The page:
Premier says new Manitoba Hydro board will be in place in less than 24 hours
Former Hydro board chair says Brian Pallister is wrong about what led to mass exit of board members
Premier Brian Pallister says he'll replace the nine Manitoba Hydro board members who stepped down Wednesday amid complaints of a lack of communication with the provincial government — including with the premier himself — by noon Friday.
Pallister made the pledge Thursday after question period at the Manitoba Legislative Building.
The news comes as the former board chair tells CBC News the premier is wrong about why all board members but one — Conservative MLA Cliff Graydon — made the unprecedented decision to resign en masse Wednesday morning.
The Manitoba Metis Federation accused Pallister Wednesday of using "race card tactics" over a $67-million agreement it said it had made with the Manitoba Hydro board connected with the Minnesota-Manitoba transmission line.
MMF president David Chartrand said the agreement would have saved taxpayers millions by avoiding unnecessary litigation and delays over major Hydro projects.
Not compensating for lost land, displacement
The planned payment was unusual, Pallister said, because it did not appear to compensate anyone for lost land or displacement. Instead, the money would have been in exchange for a federation promise not to oppose several projects, including the new transmission line to the United States, the premier said.
The government halted the deal, partly to protect taxpayers from having to pay what the premier called "persuasion money" and partly to protect the rights of future generations of Métis to seek regulatory reviews or question future projects.
"I don't think ... that signing off on your rights, at the expense of your children, is the right thing to do," Pallister said Thursday.
"This would be like a father selling a daughter's right to vote and to me, on that basis, this agreement … is one that has real concerns."
Watch: Premier Pallister grilled on when he knew about agreement
A copy of the proposed deal said the Metis Federation would not oppose projects currently underway or future domestic transmission lines, less than 250 kilometres in length, for up to 50 years.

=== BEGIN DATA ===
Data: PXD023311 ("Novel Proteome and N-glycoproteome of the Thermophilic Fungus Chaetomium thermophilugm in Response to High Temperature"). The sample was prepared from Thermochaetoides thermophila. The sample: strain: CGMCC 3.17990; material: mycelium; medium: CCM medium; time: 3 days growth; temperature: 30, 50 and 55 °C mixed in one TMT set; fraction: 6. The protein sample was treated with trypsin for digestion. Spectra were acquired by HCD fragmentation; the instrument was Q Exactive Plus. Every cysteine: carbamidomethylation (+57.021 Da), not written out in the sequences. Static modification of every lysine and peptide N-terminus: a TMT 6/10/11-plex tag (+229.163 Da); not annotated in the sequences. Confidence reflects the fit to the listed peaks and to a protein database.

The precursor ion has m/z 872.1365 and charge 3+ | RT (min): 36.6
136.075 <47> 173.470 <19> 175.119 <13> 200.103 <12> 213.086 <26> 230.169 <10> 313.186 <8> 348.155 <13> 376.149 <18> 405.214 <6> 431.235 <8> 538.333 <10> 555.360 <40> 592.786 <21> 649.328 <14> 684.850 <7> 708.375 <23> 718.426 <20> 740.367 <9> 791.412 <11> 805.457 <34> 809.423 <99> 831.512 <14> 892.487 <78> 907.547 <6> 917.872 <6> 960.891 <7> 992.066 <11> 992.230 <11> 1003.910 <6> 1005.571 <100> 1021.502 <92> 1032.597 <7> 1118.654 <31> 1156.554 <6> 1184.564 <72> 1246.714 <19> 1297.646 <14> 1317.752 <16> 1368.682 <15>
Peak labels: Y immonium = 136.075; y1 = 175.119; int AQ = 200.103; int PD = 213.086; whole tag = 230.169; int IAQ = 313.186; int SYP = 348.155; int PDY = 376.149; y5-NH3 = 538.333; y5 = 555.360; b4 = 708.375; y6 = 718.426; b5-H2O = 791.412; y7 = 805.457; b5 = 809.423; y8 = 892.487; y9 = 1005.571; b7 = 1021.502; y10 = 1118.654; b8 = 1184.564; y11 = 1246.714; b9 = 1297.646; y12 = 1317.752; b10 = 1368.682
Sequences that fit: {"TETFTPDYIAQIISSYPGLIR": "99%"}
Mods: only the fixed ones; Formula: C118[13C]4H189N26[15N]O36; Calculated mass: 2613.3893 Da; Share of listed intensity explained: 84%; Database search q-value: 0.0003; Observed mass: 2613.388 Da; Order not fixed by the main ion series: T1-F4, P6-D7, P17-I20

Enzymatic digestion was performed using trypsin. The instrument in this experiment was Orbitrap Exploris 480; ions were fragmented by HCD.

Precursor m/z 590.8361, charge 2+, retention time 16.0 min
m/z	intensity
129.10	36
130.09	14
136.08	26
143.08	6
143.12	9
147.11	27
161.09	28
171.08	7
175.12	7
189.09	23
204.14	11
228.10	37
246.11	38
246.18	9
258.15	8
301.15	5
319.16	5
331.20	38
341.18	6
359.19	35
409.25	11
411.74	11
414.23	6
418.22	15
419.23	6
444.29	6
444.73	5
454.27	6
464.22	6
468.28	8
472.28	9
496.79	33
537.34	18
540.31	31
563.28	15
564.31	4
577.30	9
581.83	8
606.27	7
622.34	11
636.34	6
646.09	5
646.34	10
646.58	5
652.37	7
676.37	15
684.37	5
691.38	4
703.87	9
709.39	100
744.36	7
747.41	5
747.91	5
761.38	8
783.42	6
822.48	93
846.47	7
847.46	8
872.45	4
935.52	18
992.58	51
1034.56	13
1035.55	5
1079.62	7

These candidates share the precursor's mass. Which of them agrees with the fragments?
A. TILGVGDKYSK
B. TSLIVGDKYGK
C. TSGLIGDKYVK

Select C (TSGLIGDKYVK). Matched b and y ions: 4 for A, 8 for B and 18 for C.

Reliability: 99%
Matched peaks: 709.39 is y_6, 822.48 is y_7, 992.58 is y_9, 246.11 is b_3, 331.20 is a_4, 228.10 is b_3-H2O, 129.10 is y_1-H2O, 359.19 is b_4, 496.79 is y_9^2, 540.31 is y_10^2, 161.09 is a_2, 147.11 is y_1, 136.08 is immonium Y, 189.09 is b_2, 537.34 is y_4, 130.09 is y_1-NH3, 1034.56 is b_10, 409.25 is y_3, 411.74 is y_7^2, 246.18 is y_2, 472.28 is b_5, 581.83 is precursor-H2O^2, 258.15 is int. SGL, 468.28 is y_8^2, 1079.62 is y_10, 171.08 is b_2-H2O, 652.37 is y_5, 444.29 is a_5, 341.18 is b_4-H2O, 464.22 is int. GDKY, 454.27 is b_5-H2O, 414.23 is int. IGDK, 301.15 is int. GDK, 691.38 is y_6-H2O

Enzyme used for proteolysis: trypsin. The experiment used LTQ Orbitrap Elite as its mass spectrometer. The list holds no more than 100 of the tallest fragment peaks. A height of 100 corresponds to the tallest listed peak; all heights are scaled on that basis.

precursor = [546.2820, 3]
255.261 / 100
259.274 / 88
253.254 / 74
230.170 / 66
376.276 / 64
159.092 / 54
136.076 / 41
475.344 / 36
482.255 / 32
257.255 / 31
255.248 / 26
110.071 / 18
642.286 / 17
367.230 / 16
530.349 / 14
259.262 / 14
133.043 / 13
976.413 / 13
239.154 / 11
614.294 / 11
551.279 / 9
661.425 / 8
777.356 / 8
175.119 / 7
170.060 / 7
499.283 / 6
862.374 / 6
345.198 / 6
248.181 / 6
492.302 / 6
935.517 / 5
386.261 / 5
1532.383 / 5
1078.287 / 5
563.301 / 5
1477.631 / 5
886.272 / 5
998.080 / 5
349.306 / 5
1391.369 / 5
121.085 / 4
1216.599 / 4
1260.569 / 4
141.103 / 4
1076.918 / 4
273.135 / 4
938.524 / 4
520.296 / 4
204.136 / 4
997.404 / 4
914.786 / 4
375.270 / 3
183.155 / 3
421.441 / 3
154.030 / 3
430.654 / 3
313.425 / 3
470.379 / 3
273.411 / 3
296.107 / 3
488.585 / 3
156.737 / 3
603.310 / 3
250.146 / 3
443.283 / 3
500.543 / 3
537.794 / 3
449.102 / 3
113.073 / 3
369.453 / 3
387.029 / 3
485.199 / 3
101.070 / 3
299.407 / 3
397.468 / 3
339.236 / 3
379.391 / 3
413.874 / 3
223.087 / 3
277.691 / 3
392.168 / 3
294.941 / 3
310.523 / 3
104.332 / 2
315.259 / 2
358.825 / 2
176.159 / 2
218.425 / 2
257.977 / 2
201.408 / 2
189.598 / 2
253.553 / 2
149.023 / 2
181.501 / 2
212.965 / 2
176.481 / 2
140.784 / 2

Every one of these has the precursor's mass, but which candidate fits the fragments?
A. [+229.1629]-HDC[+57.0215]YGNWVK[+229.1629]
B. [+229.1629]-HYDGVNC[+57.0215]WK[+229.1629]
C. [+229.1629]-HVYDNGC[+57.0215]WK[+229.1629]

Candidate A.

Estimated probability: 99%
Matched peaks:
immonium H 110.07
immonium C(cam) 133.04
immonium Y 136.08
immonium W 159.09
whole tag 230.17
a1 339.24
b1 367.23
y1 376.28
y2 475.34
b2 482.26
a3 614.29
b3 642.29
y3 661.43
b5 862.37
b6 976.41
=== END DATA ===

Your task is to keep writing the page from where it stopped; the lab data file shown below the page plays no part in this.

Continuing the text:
The proposal said the federation would have to support Manitoba Hydro licence applications and "agree not to appeal or contest any approvals or licences issued."
Former Hydro board chair Sandy Riley said the proposal made sense in light of recent court rulings that have supported Métis rights. In 2016, the Supreme Court of Canada ruled the country's 600,000 Metis have many of the same rights as First Nations individuals, including the right to be consulted on Crown activities that may impact their rights or interests.
Riley said the payment could be lower than the cost of legal challenges and compensation for upcoming Manitoba Hydro projects.
"This made more sense from a financial and from a social perspective."
Stunned by offer
Riley says he tried to talk to other government officials about Hydro business and was told Pallister was the final arbiter.
However, Riley says, Pallister refused to meet with the board.
"We were basically told that it was above the pay grade — literally using those words, above the pay grade — of the people we were talking to, and that those issues were really issues that sat on the desk of the premier," Riley said Thursday.
"So on the big issues, like financing and how we managed our relationship with the Indigenous communities, these were issues that were clearly on the desk of the premier, and he was not prepared to meet with us to discuss them."
He says he was stunned Pallister offered him the chair of another Crown corporation when the two weren't even talking.